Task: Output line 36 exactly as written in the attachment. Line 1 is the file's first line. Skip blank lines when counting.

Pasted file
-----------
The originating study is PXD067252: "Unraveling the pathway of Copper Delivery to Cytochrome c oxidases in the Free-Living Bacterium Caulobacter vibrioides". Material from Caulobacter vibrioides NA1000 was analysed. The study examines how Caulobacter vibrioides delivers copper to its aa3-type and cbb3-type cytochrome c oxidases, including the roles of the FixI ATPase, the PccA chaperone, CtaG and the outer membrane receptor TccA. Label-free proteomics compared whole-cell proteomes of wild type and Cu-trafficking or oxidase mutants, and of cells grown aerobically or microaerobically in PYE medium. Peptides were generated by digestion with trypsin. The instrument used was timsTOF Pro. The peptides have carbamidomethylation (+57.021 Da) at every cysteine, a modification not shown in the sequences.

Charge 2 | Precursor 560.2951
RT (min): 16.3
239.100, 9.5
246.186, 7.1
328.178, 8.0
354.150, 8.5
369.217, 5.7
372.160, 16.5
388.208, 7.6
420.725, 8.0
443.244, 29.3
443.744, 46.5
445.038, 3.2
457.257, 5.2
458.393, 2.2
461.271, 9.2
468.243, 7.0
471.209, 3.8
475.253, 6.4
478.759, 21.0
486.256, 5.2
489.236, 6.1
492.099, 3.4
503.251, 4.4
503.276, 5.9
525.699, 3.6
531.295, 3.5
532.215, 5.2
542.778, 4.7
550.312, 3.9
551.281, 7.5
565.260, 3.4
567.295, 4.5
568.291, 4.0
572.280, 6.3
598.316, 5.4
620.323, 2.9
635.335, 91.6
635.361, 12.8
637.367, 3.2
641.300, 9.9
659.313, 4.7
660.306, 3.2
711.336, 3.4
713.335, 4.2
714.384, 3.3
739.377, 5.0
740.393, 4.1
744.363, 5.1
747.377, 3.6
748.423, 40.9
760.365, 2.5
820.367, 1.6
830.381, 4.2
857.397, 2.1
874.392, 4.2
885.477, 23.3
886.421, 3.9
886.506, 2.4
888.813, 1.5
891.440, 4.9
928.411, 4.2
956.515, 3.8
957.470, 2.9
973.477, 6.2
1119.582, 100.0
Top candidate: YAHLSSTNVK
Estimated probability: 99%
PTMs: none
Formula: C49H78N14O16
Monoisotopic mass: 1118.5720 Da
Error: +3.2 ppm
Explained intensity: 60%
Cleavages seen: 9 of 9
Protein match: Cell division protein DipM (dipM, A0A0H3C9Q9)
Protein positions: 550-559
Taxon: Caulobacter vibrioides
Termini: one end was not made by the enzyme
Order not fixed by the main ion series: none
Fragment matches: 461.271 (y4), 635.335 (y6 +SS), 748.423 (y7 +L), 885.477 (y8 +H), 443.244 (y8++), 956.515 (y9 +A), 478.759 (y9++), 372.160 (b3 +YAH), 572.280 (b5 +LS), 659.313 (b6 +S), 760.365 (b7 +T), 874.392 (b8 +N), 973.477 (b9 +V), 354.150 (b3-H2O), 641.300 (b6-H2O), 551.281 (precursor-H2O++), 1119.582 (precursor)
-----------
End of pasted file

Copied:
572.280, 6.3